One of the great things about late model 12 passenger vans is the existence of an auxiliary line input for the stereo.  We make good use of this feature by plugging my laptop into the van stereo and cranking up a playlist from my Napster account as we make our way along this very bumpy “gravel” road at 8 MPH.  As we pass runners, Raffi shouts encouragement out the window to them.  It’s often greeted with warm returns and gratitude, but sometimes we get a menacing “leave me alone in my pain” glance.  It really doesn’t matter.  We’re having fun.

After a mile, there’s a pull off area on the trail so we pull the van aside, open the windows and doors, crank up the radio, don our safety vests and step outside to dance and cheer the runners.  Some of the runners dance along as they pass and others look at us like we’re completely nuts.  Again, none of this matters because we’re having a whole lot of fun.

Soon, Daphne passes with a smile at our antics, but some concern because the uneven terrain is starting to bother her hips.  We all hop back into the van and slowly weave our way around the runners to the next exchange.

6:00 PM: Southern Glades Trail – Middle of Nowhere, FL

The exchange is nothing more than a giant gravel staging area for construction equipment.  The southern Glades trail is basically just an access road for the South Florida Water Management District and the course has been running alongside one of their canals for the last 3 miles.

I change out of my running clothes and Danna gets ready for the handoff.  The sun has set and runners are identified only as blinking lights in the distance.  Daphne soon arrives and Danna is off at a good clip down the trail.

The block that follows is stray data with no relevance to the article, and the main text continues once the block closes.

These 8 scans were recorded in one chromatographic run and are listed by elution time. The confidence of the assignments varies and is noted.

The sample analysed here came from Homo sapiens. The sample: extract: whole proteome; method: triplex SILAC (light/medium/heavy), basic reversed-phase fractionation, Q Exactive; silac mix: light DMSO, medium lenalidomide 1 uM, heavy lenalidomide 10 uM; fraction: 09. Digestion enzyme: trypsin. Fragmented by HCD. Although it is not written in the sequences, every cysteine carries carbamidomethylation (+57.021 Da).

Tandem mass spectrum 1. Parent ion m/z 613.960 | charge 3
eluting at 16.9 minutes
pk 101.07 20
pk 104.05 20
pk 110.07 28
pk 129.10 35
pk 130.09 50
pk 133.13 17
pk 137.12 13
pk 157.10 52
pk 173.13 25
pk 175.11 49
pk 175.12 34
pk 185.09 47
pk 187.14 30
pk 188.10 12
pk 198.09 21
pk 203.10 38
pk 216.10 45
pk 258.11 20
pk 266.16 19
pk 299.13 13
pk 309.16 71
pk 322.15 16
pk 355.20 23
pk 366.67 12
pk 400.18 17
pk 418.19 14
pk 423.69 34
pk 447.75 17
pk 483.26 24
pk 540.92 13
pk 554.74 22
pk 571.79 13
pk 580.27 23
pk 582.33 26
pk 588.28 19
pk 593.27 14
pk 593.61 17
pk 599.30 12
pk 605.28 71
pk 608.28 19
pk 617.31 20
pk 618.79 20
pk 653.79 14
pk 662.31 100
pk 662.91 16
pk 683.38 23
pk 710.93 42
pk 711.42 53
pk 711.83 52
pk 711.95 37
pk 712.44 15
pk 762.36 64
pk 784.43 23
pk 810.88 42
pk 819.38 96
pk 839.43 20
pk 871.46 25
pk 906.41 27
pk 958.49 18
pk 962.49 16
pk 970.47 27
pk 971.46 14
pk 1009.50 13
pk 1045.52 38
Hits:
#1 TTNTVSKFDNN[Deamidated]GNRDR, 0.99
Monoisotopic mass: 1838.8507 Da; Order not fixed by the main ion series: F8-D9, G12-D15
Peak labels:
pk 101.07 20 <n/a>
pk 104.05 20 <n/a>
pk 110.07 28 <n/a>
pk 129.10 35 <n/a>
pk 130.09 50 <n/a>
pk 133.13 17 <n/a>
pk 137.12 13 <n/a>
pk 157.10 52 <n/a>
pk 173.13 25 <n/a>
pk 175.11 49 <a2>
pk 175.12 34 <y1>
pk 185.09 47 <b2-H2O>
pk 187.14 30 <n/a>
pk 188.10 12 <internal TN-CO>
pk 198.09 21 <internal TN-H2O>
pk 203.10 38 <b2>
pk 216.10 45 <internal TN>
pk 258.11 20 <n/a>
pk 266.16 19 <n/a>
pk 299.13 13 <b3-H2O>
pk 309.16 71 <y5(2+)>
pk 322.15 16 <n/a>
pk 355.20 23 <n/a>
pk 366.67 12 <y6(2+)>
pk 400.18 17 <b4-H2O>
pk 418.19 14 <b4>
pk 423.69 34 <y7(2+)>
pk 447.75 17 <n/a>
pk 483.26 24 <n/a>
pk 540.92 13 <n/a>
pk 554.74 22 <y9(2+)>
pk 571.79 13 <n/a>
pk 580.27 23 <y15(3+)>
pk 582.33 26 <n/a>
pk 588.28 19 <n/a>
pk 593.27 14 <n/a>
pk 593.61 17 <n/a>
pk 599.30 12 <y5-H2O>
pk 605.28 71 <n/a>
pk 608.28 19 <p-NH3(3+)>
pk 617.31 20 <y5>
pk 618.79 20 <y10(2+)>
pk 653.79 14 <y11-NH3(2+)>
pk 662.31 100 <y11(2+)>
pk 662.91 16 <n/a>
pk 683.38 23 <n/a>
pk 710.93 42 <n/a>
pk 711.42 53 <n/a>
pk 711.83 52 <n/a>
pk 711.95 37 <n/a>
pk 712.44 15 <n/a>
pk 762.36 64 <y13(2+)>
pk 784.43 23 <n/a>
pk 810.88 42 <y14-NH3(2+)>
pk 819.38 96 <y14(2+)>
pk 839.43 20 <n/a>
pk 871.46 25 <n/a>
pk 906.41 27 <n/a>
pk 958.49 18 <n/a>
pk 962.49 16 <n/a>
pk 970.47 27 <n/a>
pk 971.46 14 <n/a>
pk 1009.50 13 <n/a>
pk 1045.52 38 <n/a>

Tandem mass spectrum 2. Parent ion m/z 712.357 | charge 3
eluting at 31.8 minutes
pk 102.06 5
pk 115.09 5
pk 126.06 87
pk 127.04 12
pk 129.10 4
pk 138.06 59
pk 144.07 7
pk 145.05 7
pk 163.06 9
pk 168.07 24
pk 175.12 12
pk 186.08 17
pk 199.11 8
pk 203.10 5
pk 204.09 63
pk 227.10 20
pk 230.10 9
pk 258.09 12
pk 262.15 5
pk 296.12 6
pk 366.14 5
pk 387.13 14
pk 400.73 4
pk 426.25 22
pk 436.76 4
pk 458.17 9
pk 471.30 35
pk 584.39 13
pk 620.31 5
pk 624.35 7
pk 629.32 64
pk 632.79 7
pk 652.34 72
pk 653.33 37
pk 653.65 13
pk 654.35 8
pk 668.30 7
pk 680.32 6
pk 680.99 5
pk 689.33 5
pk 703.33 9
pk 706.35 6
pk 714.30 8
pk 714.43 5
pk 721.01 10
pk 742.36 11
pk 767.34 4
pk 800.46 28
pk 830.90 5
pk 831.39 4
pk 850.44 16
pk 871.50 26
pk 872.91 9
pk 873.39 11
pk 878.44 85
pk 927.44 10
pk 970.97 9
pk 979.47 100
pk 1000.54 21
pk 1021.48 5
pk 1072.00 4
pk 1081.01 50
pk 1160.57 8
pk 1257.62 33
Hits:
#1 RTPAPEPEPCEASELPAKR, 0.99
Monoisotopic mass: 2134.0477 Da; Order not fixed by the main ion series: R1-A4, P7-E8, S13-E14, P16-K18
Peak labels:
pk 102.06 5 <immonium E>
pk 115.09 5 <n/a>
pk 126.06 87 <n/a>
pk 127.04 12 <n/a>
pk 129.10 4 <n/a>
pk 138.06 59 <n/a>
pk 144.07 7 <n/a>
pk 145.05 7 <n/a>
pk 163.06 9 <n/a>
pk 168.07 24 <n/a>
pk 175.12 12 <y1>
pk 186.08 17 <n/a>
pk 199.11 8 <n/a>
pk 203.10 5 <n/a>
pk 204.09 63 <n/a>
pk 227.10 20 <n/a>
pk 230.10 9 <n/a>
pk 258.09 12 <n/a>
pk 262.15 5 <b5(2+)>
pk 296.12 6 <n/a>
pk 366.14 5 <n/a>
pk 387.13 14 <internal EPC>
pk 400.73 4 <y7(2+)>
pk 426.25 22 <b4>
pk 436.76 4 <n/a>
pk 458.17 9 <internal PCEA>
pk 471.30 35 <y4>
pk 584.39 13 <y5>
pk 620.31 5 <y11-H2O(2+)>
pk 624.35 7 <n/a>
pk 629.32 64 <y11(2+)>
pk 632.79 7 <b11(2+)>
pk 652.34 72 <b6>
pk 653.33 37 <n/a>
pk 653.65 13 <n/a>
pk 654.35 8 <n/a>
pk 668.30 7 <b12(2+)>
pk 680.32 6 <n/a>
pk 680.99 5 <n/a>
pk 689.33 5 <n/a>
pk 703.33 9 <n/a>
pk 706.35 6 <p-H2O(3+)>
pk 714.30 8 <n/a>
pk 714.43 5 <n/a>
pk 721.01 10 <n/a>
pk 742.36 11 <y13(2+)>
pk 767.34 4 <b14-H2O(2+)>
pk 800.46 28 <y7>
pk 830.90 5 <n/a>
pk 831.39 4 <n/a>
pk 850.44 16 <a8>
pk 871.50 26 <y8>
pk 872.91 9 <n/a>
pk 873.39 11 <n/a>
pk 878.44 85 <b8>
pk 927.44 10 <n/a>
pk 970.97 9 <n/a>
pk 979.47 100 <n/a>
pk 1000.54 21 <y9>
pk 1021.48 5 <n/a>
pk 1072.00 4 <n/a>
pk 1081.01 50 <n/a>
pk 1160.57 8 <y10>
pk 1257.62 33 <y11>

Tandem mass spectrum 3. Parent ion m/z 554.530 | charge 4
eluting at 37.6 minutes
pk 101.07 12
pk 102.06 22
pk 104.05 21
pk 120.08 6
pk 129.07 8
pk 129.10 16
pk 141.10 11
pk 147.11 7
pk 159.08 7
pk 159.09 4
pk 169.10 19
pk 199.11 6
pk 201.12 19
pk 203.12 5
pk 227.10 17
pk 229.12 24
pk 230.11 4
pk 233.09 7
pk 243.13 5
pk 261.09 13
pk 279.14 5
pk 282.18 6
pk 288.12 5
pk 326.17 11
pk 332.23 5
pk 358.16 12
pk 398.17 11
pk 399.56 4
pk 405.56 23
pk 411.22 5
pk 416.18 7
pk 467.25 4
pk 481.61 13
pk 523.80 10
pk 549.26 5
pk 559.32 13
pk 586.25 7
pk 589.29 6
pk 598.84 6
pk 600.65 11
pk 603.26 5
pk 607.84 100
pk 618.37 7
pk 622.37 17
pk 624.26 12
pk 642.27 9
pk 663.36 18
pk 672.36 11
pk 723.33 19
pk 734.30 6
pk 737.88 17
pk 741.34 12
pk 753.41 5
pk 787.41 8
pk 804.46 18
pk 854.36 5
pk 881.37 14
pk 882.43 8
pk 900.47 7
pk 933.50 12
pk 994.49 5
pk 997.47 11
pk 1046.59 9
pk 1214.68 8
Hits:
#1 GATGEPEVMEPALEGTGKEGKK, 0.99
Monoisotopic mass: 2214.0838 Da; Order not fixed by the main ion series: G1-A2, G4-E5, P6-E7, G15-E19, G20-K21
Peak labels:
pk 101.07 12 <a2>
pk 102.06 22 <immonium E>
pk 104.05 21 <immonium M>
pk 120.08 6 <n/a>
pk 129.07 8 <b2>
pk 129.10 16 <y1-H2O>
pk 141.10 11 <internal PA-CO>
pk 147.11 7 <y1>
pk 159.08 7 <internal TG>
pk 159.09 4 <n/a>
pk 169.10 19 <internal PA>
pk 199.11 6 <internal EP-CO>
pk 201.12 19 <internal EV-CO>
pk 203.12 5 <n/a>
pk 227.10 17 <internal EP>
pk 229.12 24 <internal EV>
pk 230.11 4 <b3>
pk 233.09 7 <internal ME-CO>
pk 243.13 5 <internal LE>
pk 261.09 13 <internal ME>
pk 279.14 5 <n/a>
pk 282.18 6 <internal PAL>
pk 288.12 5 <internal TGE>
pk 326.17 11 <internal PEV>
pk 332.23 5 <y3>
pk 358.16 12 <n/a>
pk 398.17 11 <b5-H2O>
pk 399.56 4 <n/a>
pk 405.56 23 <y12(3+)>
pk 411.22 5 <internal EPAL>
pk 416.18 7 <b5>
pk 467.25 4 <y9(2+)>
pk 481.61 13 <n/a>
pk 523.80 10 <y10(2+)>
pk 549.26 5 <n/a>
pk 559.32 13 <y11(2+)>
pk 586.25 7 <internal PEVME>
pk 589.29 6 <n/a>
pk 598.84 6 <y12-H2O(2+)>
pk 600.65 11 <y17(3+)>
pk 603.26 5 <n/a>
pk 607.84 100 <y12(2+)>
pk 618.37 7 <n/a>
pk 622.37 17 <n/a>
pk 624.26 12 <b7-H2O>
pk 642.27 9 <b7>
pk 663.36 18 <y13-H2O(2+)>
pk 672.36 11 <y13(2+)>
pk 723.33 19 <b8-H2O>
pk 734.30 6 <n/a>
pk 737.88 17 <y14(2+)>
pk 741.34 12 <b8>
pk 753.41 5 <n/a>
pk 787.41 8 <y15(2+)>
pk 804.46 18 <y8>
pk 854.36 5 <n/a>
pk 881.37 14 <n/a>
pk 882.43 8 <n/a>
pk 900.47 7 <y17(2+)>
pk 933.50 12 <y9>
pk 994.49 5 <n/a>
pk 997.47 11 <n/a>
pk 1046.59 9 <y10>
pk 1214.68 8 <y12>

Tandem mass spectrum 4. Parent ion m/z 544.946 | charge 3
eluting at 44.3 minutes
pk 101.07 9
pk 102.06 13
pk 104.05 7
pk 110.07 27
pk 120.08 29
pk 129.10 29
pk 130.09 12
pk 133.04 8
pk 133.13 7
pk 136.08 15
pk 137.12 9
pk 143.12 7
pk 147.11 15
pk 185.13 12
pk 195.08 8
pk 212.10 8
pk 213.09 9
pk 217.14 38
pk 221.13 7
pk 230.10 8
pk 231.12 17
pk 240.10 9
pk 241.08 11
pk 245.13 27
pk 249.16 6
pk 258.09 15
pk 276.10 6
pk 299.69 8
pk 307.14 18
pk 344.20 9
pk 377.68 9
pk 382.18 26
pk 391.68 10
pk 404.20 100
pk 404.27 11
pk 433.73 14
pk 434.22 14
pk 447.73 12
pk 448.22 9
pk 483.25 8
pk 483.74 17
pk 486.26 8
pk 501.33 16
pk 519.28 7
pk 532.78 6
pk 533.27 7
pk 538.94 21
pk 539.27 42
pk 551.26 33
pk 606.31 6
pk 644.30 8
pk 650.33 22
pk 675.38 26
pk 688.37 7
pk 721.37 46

7:20 PM: End of the Southern Glades Trail – Middle of Nowhere, FL

Through many deep potholes we’ve slowly made our way 8 miles to the end of the Southern Glades Trail.  It’s very dark now and we all don our safety vests and whatever lights we can find for a long walk from the van to the exchange point.  Lindsay has suited up and we’re all relieved to find port-a-potties near the exchange point.  We’re not quite prepared for Danna’s arrival and she misses the exchange, trying to hand off to Lindsay near the port-a-potties.  We direct them both to the exchange “chute”, the handoff occurs and Lindsay is off.

Danna seems disgruntled as she joins the rest of us.  When we shine our headlamps on her, we can see why.  Her lower legs are covered in blood emanating from wounds on each of her knees.  She’s crying, though seemingly more out of anger than pain.  Raffi and Hunter rush back to the van for the first aid kit, but we realize that we’re better off treating her wounds back at the van.

7:40 PM: End of the Southern Glades Trail – Middle of Nowhere, FL

Video and copious amounts of photos are being taken as nearly the entire van treats Danna’s wounds.  Over the anger of not hitting her planned pace for the leg, Danna is more concerned with getting gory pictures of her knees.  We finally convince her that we should actually clean up her wounds and she relents.  With some bottled water, we pick the debris out of the gashes and then sterilize them with alcohol pads from the first aid kit.  Hunter finds some antibiotic cream and we apply that before covering everything up with large bandages.  That will do at least until we get to a medical tent at the next major exchange.

We finally exit the Southern Glades Trail via an access ramp from U.S. 1.  Since we’re traveling the wrong way up the ramp, a three point turn is required onto the highway.  Fortunately, a Ragnar official is watching the traffic on the highway and directing vans when to go.  We turn onto U.S. 1 and look for Lindsay, but the runners are on the opposite side of the road and all we can see are flashing lights.  It’s impossible to tell which one is her.  The van is not allowed to stop anywhere on this leg and she’s got a lonely 11.7 miles until the next exchange.